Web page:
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Cleveland PEEL 2018


How legitimately does the force treat the public and its workforce?

Last updated 27/09/2019

Cleveland Police is inadequate in the way it treats the public and its workforce.

The force doesn’t treat the public fairly enough. It isn’t giving local people the opportunity to voice their needs and concerns, and it doesn’t encourage a culture that values engagement. It isn’t being open in some of the decisions and actions it takes. The force experiences higher levels of complaint allegations from the public than most other forces. We found examples of unconscious bias and inappropriate language being used. The force is poor at using external scrutiny to seek the views of the public and consider what improvements it can make.

Cleveland Police isn’t adequately maintaining an ethical workforce. Many senior leaders (superintending and chief officer ranks, and senior police staff managers) aren’t acting as positive ethical role models. Their behaviour is having a profoundly negative impact on the force’s ability to be effective and efficient in what it does. It concerns us that some of the information being presented to the chief constable isn’t trustworthy. The force needs to improve how it tackles corruption within its workforce. While we recognise the improvements the force has made, there is still more to do.

Cleveland Police needs to improve how it treats its people. The force doesn’t seek feedback on fair treatment in enough ways. It doesn’t always listen to its workforce and it doesn’t always tell them what action it takes in response to feedback. It has prioritised its wellbeing strategy, re-established its governance arrangements and extended its wellbeing services. But it hasn’t communicated this well and the workforce isn’t yet fully aware or seeing the benefits. The force doesn’t manage the individual performance or development of its people effectively. It has limited ways of identifying potential talent within its workforce. Too many officers and staff don’t perceive the promotion processes to be fair.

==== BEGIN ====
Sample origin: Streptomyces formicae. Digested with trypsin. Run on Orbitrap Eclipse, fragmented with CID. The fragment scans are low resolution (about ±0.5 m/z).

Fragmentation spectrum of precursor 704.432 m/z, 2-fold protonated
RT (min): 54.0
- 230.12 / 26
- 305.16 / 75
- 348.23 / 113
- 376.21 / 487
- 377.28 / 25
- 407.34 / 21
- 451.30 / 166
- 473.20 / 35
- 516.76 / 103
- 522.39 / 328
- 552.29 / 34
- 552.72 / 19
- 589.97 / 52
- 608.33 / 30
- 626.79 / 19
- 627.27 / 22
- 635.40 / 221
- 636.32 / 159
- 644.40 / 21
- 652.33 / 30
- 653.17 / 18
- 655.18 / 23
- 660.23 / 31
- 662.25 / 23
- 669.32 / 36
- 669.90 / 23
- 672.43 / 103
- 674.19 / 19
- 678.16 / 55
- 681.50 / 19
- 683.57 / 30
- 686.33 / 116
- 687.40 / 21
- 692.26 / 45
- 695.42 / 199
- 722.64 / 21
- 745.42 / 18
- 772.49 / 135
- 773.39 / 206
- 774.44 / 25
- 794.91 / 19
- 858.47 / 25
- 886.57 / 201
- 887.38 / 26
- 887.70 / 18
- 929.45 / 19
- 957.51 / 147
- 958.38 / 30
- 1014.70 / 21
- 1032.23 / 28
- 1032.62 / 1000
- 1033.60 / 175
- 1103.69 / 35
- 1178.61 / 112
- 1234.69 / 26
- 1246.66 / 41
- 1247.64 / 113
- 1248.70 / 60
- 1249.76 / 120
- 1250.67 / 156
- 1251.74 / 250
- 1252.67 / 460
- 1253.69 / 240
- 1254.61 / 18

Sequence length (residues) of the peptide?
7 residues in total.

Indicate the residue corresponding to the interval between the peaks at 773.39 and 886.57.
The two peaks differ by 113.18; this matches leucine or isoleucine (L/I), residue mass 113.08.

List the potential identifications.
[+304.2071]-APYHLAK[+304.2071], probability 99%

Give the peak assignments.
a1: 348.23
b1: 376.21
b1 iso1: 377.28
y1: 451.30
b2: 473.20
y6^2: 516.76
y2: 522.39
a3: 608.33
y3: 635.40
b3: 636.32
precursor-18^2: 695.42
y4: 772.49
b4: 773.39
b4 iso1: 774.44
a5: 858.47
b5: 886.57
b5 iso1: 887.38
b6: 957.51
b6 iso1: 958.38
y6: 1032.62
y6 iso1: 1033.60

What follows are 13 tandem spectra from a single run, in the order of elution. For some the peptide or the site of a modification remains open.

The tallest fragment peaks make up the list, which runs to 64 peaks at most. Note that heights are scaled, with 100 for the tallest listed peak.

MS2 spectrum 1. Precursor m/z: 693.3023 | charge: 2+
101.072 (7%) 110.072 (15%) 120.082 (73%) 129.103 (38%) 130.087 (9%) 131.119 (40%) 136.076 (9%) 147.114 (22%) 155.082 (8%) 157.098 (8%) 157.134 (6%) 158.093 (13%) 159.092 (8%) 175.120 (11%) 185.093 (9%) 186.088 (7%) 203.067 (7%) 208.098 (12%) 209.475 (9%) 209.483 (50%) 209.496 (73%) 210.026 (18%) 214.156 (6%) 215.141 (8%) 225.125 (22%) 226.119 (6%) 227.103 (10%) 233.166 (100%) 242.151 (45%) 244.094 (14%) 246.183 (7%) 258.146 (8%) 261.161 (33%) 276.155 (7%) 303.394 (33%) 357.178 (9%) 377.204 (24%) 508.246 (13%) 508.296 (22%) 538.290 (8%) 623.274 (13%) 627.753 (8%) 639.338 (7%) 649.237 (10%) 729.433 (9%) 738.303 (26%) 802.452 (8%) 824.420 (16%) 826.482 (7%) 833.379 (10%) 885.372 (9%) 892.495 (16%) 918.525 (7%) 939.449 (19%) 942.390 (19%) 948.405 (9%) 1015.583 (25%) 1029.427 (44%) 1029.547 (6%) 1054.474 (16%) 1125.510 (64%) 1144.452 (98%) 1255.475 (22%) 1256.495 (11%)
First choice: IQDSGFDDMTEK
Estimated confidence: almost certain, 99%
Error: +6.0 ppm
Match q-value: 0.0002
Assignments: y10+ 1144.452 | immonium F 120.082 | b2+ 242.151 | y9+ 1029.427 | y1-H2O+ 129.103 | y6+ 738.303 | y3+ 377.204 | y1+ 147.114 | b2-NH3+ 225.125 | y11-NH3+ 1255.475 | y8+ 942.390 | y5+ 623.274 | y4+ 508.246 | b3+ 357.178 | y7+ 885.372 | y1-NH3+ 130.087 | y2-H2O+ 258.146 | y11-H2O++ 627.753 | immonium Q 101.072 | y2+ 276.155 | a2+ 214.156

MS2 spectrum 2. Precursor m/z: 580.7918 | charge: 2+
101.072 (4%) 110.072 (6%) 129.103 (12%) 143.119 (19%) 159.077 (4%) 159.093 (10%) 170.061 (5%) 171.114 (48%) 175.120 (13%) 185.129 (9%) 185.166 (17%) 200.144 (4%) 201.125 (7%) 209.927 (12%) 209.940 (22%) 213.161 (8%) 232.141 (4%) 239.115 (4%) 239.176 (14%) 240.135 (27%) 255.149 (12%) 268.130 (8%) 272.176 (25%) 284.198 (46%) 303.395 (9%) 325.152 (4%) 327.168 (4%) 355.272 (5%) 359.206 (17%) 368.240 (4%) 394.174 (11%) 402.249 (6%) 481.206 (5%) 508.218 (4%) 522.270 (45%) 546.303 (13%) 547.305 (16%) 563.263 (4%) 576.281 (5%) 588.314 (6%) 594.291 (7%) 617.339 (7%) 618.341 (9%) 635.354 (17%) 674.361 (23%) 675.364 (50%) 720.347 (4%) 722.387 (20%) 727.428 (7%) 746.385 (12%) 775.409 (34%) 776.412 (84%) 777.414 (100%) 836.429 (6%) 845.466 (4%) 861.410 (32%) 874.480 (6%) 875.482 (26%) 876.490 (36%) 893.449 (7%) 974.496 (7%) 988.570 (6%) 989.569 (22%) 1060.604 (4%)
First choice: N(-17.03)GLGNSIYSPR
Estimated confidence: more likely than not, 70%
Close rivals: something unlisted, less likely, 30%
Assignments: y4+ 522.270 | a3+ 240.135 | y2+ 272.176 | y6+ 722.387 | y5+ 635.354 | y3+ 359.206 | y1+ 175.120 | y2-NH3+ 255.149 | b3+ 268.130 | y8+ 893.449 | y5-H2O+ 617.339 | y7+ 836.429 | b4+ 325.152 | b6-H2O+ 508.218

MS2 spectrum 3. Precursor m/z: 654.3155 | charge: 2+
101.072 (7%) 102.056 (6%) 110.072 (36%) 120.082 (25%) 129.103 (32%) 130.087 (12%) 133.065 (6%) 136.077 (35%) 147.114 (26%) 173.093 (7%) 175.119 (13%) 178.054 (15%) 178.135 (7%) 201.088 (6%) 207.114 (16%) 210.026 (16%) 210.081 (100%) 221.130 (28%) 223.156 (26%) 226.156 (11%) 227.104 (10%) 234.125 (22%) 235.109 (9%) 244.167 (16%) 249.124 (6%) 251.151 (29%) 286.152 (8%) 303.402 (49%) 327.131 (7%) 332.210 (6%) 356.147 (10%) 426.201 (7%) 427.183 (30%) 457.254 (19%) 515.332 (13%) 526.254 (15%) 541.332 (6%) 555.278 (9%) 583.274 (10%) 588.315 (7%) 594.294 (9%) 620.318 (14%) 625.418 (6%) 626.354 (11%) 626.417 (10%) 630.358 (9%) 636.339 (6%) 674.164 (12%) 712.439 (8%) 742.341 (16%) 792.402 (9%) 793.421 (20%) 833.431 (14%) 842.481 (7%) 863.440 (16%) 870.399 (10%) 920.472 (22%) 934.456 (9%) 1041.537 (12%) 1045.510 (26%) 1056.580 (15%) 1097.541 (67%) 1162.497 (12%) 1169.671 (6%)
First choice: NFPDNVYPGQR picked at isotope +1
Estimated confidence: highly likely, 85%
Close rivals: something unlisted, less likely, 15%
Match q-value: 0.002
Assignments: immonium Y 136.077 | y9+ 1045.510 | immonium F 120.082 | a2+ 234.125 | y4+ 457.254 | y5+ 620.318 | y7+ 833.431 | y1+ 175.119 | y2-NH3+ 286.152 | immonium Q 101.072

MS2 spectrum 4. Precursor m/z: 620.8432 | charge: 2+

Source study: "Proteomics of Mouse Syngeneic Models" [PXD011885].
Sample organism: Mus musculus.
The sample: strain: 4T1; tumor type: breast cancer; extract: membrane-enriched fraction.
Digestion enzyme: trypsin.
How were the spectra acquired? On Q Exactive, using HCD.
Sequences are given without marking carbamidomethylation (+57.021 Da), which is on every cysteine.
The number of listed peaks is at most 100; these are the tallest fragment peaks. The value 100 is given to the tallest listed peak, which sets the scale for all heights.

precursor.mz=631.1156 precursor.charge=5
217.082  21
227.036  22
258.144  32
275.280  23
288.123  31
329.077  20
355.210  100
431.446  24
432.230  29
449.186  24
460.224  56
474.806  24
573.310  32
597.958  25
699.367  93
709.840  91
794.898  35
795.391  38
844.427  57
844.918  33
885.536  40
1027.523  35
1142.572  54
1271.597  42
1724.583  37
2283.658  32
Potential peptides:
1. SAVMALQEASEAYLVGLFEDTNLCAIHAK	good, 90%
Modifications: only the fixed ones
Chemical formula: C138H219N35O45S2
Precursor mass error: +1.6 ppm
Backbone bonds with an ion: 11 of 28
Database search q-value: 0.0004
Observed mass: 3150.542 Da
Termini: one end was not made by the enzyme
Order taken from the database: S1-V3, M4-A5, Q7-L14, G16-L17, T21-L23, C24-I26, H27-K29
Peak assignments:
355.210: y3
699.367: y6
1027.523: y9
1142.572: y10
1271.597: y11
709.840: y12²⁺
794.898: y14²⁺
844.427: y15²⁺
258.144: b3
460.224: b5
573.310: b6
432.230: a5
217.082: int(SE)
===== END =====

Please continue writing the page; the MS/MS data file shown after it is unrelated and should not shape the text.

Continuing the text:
Questions for Legitimacy


To what extent does the force treat all of the people it serves with fairness and respect?


Cause of concern

Cleveland Police doesn’t adequately engage with local communities. This lack of engagement means that public expectations don’t sufficiently influence force priorities and changes to the services it provides. The public also has a limited role in scrutinising the force and helping it to improve.


The force should immediately take steps to:

  • improve its communication and engagement with the public of Cleveland. This should include: informing them of changes to policing services; communicating the action it has taken to address force priorities; and the provision of community and personal safety advice.
  • improve its understanding of local communities, including those who are less likely to complain or those who engage less with the police;
  • understand what services its communities want and how the force’s plans and its operating model reflect these expectations; and
  • engage the public in the scrutiny of its data and processes, including the use of force and stop and search, to help it improve. This may be through an independent advisory group or other means. It should ensure that these people have the relevant training, and are provided with sufficient data and analysis for them to scrutinise and challenge in a constructive way.

Areas for improvement

The following AFI is still outstanding from our previous inspections:

  • The force should continue with the improvements it has started to ensure that all stop and search records include sufficient reasonable grounds to justify the lawful use of the power, and that officers fully understand the grounds required to stop and search a person. (Legitimacy 2015)

We set out our detailed findings below. These are the basis for our judgment of the force’s performance in this area.

Treating people fairly and respectfully